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Sir Timothy Berners-Lee

Father of the World Wide Web

My parents were both mathematicians. They obviously had a lot of fun with math. I was the eldest. I am the eldest of four. We all grew up in an atmosphere where math was sort of interesting, it was everywhere. So making pudding or making a pie involved some calculations and things. I suppose when I was little, I had two friends in elementary school, and we would discuss science. We weren't very athletic. We would walk around the playground and talk about chemistry and biology and physics, and we would wind electromagnets by taking transformer wire and wrap it around a nail. I remember those electromagnets didn't work very well. The book said you should put the nail in the hearth, in the embers of the fire, and let it cool, so that it got the right temper -- but we didn't have a fire with embers, so that never happened. The nail would become a permanent magnet. That was the first sort of interest in, I suppose, what was to become later electronics.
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Sir Timothy Berners-Lee

Father of the World Wide Web

Later on, as I went through high school, then I came across a couple of teachers who were also great: Daffy Pernell, who taught chemistry; Frank Grundy, who taught math. Both excited, just bubbling over with enthusiasm, just so excited about the idea. So you could talk to them. Just after class, the class would all leave, and they'd continue to talk excitedly about something, maybe going out from the curriculum to something that they were actually personally more interested in. And Frank was great. When he would put a problem on the board for the class, he would say, "Okay. Work this out, for N equals 2," and then for anybody who was interested, he sort of thought, "Is that true for all N?" or "Is there a quick, better way of doing this?" Just these little teasers. Or he'd end up with having got through the algebraic with a sum, the difference between two numbers to the power of 3.5 or something, and he'd then write it down to three decimal places straight off. We thought that was magic, or he cheated, and then he'd explain how he'd use the binomial theorem or whatever it is, and have an approximation. So he was full of -- I guess it's the passion is the main thing, and just letting it radiate. So both of those were good mentors, role models.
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Yogi Berra

Baseball Hall of Fame

We played ball all the time. I played every sport there was in St. Louis. Not basketball, I was too short. I played a lot of soccer. I played football. I played softball. And, we had a game called "cartball." Did you ever play with bottle caps? We'd played with bottle caps, with broomsticks. Softball, everything. I played every sport. I actually didn't know I liked to play baseball until I was 14.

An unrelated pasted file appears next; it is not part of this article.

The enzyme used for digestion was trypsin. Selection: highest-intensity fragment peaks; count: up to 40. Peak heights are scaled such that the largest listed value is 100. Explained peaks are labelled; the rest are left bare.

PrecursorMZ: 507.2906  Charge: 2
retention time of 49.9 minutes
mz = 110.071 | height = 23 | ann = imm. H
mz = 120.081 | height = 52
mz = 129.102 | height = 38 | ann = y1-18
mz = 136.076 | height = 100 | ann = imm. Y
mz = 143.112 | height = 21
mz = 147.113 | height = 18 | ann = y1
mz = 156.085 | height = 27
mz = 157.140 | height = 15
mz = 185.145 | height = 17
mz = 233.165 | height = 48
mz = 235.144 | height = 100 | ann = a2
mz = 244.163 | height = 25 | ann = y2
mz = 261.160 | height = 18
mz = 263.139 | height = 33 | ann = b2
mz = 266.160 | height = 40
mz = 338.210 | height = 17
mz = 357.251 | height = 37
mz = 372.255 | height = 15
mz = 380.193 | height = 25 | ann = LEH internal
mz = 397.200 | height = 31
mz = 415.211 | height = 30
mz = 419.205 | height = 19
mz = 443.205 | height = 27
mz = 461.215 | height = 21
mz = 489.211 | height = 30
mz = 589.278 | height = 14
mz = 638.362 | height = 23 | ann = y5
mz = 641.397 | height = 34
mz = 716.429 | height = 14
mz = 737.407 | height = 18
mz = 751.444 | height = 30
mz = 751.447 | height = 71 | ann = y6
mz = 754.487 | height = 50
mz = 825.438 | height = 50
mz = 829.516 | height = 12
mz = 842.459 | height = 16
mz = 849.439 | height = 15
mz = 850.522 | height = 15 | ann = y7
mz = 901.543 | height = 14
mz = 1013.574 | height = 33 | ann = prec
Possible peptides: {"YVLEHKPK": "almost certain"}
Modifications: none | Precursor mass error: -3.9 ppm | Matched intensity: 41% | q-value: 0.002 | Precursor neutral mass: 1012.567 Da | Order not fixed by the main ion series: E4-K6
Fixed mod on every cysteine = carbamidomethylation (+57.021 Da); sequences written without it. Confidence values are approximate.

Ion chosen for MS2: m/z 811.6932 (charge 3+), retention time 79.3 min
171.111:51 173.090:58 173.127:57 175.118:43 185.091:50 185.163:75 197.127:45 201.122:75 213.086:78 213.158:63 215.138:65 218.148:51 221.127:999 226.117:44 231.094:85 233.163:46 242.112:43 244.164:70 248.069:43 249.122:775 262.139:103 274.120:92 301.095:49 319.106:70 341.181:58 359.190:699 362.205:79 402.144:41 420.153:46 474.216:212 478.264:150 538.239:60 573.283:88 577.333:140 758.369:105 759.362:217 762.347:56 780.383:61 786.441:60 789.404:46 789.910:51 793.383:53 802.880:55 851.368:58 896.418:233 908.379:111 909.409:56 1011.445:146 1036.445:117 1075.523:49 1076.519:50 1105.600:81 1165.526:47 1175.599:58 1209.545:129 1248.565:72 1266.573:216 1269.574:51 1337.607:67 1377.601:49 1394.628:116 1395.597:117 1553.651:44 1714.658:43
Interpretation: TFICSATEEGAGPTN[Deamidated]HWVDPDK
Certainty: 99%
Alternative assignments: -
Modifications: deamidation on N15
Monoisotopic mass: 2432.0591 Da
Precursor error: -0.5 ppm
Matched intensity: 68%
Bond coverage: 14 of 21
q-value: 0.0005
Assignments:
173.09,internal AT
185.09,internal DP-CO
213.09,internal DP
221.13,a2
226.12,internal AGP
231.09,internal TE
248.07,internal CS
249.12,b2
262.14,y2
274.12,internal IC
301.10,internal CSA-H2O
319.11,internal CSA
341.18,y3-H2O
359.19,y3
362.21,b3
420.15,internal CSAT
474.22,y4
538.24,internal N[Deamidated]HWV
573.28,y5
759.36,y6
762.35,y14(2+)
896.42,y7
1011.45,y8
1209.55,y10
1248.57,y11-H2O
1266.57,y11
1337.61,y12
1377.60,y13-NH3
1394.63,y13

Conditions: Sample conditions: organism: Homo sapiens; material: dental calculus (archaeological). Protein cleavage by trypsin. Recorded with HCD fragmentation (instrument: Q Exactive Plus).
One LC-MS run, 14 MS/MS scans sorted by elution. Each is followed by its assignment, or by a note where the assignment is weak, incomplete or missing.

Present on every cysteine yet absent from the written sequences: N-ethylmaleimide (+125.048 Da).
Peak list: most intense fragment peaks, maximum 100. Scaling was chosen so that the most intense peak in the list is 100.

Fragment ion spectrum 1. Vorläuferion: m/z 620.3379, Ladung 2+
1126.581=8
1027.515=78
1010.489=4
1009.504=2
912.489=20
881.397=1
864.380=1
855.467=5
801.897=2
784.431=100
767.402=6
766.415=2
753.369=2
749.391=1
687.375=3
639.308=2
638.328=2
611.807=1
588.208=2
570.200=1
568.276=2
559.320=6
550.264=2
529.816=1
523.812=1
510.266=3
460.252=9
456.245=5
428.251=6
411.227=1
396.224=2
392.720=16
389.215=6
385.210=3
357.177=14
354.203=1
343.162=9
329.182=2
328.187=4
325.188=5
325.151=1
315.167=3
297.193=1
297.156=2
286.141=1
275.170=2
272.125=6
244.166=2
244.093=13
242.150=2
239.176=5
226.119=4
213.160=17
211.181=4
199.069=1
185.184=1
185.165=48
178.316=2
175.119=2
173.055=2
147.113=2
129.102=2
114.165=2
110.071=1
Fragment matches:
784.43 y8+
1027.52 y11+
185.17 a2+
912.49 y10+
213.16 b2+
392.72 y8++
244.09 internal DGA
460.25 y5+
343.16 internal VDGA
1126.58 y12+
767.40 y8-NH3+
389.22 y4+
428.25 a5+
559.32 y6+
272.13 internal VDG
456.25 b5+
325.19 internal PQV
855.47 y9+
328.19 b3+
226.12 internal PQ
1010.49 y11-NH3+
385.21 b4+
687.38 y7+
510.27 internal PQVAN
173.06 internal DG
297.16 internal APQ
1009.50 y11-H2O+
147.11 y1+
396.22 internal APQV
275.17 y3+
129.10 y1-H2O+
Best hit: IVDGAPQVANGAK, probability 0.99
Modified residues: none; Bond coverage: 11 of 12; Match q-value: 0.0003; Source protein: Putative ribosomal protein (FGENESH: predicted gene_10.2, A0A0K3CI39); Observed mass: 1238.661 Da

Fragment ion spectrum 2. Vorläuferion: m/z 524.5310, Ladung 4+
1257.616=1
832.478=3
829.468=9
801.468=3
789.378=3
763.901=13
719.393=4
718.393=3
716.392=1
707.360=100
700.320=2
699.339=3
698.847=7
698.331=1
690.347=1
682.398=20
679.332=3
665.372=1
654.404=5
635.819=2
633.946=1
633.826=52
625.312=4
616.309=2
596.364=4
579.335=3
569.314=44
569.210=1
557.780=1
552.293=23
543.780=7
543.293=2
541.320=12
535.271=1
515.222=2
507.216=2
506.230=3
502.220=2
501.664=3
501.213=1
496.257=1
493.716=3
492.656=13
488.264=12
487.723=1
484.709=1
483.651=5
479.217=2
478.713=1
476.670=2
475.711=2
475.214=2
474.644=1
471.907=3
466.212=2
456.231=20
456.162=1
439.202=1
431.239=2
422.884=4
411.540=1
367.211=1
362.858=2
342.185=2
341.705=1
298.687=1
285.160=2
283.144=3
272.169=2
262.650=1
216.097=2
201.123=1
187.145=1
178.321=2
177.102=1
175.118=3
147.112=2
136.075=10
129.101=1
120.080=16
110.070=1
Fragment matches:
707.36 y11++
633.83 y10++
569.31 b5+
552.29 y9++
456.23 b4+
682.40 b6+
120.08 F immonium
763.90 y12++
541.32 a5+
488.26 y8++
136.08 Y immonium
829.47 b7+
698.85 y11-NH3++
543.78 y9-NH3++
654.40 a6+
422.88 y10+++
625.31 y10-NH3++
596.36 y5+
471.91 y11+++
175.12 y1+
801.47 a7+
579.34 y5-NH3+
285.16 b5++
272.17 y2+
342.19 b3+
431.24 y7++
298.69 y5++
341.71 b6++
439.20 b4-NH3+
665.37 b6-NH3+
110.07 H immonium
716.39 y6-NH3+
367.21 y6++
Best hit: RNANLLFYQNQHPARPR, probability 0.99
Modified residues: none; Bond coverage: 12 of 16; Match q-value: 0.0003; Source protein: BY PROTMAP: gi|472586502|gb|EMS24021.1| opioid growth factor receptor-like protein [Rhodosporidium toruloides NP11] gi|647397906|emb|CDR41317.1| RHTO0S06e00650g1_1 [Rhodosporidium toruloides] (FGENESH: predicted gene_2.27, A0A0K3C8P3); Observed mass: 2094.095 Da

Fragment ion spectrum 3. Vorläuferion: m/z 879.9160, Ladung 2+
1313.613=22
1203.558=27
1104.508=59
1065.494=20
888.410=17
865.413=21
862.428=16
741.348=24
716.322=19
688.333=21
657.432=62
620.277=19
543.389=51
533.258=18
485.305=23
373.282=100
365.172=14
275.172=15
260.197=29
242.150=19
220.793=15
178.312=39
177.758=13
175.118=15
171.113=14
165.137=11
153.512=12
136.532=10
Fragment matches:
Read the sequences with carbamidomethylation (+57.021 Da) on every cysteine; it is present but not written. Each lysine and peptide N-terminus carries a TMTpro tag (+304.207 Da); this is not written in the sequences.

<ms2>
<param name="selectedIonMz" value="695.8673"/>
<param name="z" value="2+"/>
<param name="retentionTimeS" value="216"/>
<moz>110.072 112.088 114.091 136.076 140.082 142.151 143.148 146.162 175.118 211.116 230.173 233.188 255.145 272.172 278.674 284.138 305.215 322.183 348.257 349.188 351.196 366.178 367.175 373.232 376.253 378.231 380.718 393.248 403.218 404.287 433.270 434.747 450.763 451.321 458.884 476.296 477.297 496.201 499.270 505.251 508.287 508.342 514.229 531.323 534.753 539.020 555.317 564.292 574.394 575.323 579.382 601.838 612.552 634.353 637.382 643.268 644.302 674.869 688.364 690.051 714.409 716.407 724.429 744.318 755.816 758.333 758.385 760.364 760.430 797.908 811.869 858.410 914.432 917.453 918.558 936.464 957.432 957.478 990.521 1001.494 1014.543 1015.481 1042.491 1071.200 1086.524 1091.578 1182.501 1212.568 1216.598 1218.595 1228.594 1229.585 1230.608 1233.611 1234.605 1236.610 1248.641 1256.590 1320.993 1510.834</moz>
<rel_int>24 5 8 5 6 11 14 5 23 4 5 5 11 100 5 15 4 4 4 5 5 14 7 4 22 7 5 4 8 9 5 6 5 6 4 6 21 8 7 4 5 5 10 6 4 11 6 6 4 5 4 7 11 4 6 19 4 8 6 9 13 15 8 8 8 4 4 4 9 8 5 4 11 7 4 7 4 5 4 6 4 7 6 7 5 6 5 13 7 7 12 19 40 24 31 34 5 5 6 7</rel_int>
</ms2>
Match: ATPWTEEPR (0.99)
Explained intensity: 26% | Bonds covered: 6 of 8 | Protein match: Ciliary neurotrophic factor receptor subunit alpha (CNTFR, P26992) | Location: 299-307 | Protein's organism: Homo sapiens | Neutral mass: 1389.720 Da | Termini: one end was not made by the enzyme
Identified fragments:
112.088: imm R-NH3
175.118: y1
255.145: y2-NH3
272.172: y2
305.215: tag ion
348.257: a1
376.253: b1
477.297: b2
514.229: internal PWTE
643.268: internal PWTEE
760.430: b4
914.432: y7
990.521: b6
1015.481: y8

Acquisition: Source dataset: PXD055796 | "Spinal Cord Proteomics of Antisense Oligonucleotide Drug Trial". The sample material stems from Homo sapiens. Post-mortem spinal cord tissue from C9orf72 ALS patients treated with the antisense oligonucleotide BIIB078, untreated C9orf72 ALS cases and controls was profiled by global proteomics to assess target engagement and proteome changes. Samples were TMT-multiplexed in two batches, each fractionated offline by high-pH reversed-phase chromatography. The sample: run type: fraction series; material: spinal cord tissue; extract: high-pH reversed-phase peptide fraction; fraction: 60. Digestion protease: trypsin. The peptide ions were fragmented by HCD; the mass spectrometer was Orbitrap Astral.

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Jeff Bezos

Founder and CEO, Amazon.com

Jeff Bezos: I was very, very lucky because in fourth grade -- which for me would have been around 1974 -- I had access to a mainframe computer. There were no personal computers in 1974, and there was a company in Houston that had loaned excess mainframe computer time to this little elementary school. And we had a teletype that was connected by an old acoustic modem. You literally dialed a regular phone and picked up the handset and put it in this little cradle. And nobody -- none of the teachers knew how to operate this computer, nobody did. But, there was a stack of manuals and me and a couple of other kids stayed after class and learned how to program this thing, and that worked well for maybe about a week. And then, we learned that the mainframe programmers in some central location somewhere in Houston had already programmed this computer to play Star Trek. And, from that day forward all we did was play Star Trek.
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Jeff Bezos

Founder and CEO, Amazon.com

Jeff Bezos: I don't know. I think it's always hard to know why you're drawn to a particular thing. I think part of it is if you have a facility with that thing, of course it's satisfying to do it and so in a way that's self-reinforcing. And, certainly I always had a facility with computers. I always got along well with them and they're such extraordinary tools. You can teach them to do things and then they actually do them. It's kind of an incredible tool that we've built here in the 20th Century. That was a love affair that really did start in the fourth grade, and by the time I got to high school -- I think when I was in 11th grade I got an Apple II Plus -- and continued fooling around with computers, and then by the time I got to Princeton I was taking all the computer classes, and actually not just learning how to hack, but learning about algorithms and some of the mathematics behind computer science, and it's fascinating. It's really a very involving and fun subject.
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Jeff Bezos

Founder and CEO, Amazon.com

Jeff Bezos: I think one thing I find very motivating -- and I think this is probably a very common form of motivation or cause of motivation is, I love people counting on me, and so, you know, today it's so easy to be motivated, because we have millions of customers counting on us at Amazon.com. We've got thousands of investors counting on us. And, we're a team of thousands of employees all counting on each other. That's fun.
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